In our preferred embodiment, we use 4-amino-3-methyl- N-ethy1-N-(fl-hydroxyethyl)-aniline sulfate as the chromogenic developing agent. An inorganic alkaline sulfite such as, for example, an ammonium or an alkali metal sulfite such as sodium sulfite is added as a preservative and an inorganic alkaline bromide such as, for example, an ammonium or an alkali metal bromide, such as potassium bromide as a restrainer. Other materials may be added, such as formaldehyde, 2-nitro-2-(hydroxymethyD- 1,3-propanediol, etc. A particularly useful additive is from 0.1 to 0.3 gram per liter of dimezone (1-phenyl-4,4- dimethyl-3-pyrazolidone) STOP BATH BLEACH-STABILIZER This solution converts the developed silver to a silver salt, stabilizes this silver salt and converts any leuco dye to the more highly colored form. An inorganic alkaline ferricyanide such as, for example, an alkali metal or ammonium ferricyanide, preferably potassium ferricyanide, is used as an oxidizing agent; an inorganic alkaline thiocyanate such as, for example, an alkali metal or ammonium thiocyanate as a stabilizing agent, and an inorganic alkaline phosphate such as, for example, an alkali metal phosphate as a corrosion inhibitor and buffering agent. An inorganic alkaline bichromate such as, for example, an alkali metal or ammonium bichromate is also present in small amounts. This serves to extend the useful pH range of the bleach and avoids premature decomposition.
3 STABILIZER The stabilizer comprises an alkaline such as, for example, an alkali metal or ammonium bisulfite or sulfite with either an alkaline such as, for example, an alkali metal or ammonium phosphate or an alkaline such as, for example, an alkali metal or ammonium thiosulfate, and preferably has a pH of less than 7.0. Other components such as zinc sulfate, a zinc sequestering agent and the like may also be added.
The solutions are mixed With water. The following shows a typical 4-bath system with useful proportions of the components.
Ammonium thiocyanate 70-120 Potassium bichromate 2-10 Sodium phosphate, dibasic 5-60 Sequestrene Na, 2-10 Water to 1 liter. Stabilizer:
Sodium thiosulfate (crystal) 0-50 Sodium sulfite 50-150 Sodium bisulfite 50-200 Zinc sulfate 0-20 Diethylene triamine penta acetic acid 0-8 Water to 1 liter.
As an alternative stabilizer, the following may be used:
Grams/liter Sodium thiosulfate (crystal) 0-50 Sodium sulfite 25-250 Sodium phosphate 50-100 Sodium bisulfite 25-125 Water to 1 liter.
Various color emulsions may be used and these emulsions may comprise various layer arrangements. For instance, the support may carry thereon a blue-sensitive layer containing a yellow coupler, an interlayer, a greensensititve layer containing cyan and magenta couplers and having thereon an overcoat. These couplers may occur in different layers and in different orders as a matter of choice. It will be appreciated that various supports known in the art may be used for the silver halide emulsion and that if the transparent support is used, that one or more light-sensitive layers may be coated on one side and one or more layers on the other side. Another useful photographic element may have a bleachable filter layer incorporated in the element between two lightsensitive layers or on the support when it is between the light-sensitive layers. In still another useful element, the light-sensitive elements can have one or more strata of the type described in Millikan U.S. Ser. No. 159,057, filed Dec. 13, 1961. For example, one strata would be a high speed emulsion and the second strata a low speed emulsion both optically sensitized to the same portion of the spectrum and producing the same dye image. Similarly,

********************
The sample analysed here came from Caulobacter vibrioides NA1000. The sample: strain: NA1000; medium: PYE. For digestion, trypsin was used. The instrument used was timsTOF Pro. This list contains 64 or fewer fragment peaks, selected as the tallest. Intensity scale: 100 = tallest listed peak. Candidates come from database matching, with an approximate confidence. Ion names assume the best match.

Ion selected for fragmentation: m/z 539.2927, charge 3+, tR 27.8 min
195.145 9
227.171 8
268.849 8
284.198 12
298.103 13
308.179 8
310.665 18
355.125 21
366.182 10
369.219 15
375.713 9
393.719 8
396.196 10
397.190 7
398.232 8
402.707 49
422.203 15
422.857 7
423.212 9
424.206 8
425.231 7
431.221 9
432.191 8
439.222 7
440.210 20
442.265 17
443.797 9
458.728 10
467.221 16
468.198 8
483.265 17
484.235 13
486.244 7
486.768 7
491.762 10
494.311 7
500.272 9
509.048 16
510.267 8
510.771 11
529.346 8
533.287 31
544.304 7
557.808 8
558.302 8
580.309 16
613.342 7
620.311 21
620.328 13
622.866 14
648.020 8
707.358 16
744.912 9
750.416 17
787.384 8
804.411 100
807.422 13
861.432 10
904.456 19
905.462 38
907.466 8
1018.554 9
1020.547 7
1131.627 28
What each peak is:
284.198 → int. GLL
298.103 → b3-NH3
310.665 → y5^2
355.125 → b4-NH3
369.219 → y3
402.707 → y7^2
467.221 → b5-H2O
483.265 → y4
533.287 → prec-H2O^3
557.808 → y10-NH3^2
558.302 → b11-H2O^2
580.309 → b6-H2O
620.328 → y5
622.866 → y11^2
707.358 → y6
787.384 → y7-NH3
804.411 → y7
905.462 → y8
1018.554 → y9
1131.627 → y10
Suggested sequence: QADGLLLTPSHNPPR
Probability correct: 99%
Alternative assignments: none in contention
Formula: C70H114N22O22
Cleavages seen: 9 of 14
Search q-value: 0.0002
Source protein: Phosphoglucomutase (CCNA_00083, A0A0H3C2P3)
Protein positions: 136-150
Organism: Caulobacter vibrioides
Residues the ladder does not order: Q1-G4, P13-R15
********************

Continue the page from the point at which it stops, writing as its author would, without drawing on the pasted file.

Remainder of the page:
4 the second light-sensitive layer can have one or more strata.
The photographic emulsion may contain a single coupler or a combination of couplers in one or more of the light-sensitive layers.
In the silver halide emulsions in the color element, various silver salts may be used as the sensitive salts, including silver bromide, silver iodide, silver chloride or silver halide such as silver chlorobromide, silver bronioiodide, etc.
The emulsions can be chemically sensitized by any of the accepted procedures. The emulsions can be digested with naturally active gelatin, or sulfur compounds can be added such as those described in Sheppard U.S. Patent 1,574,944, issued Mar. 2, 1926; Sheppard et al. U.S. Patent 1,623,499, issued Apr. 5, 1927; and Sheppard et al. U.S. Patent 2,410,689, issued Nov. 5, 1946.
The emulsions can also be chemically sensitized with reducing agents such as stannous salts (Carroll U.S. Patent 2,487,850, issued Nov. 15, 1949), polyamines, such as diethyl triamine (Lowe and Jones U.S. Patent 2,518,698, issued Aug. 15, 1950), polyamines, such as spermine (Lowe and Allen U.S. Patent 2,521,925, issued Sept. 12, 1950), or bis(B-aminoethyl)sulfide and its water-soluble salts (Lowe and Jones U.S. Patent 2,521,926, issued Sept. 12,1950).
In the preparation of the silver halide dispersions employed for preparing silver halide emulsions, there may be employed as the carrier for the silver halide in its preparation, gelatin or some other colloidal material such as colloidal albumin, a cellulose derivative, or a synthetic resin, for instance, a polyvinyl compound. Some colloids which may be used are polyvinyl alcohol or a hydrolyzed polyvinyl acetate as described in Lowe U.S. Patent 2,286,215, issued June 16, 1942; a far hydrolyzed cellulose ester such as cellulose acetate hydrolyzed to an acetyl content of 19-26% as described in U.S. Patent 2,326,808 of Lowe and Clark, issued Aug. 24, 1943, a water-soluble ethanolamine cellulose acetate as described in Yutzy U.S. Patent 2,322,085, issued June 15, 1943; a polyacrylamine having a combined acryl-amide content of 30-60% and a specific viscosity of 0.25-1.5 on an imidized polyacrylamide of like acrylamide content and viscosity as described in Lowe, Minsk and Kenyon U.S. Pt'aent 2,541,474, issued Feb. 13, 1951; zein as described in Lowe U.S. Patent 2,563,791, issued Aug. 7, 1951; a vinyl alcohol polymer containing urethane carboxylic acid groups of the type described in Unruh and Smith U.S. Patent 2,768,154, issued Oct. 23, 1956; or containing cyano-acetyl groups such as the vinyl alcohol-vinyl cyanoacetate copolymer as described in Unruh, Smith and Priest U.S. Patent 2,808,331, issued Oct. 1, 1957; or a polymeric material which results from polymerizing a protein or a saturated acylated protein with a monomer having a vinyl group as described in U.S. Patent 2,852,382, of Illingsworth, Dann and Gates, issued Sept. 16, 1958.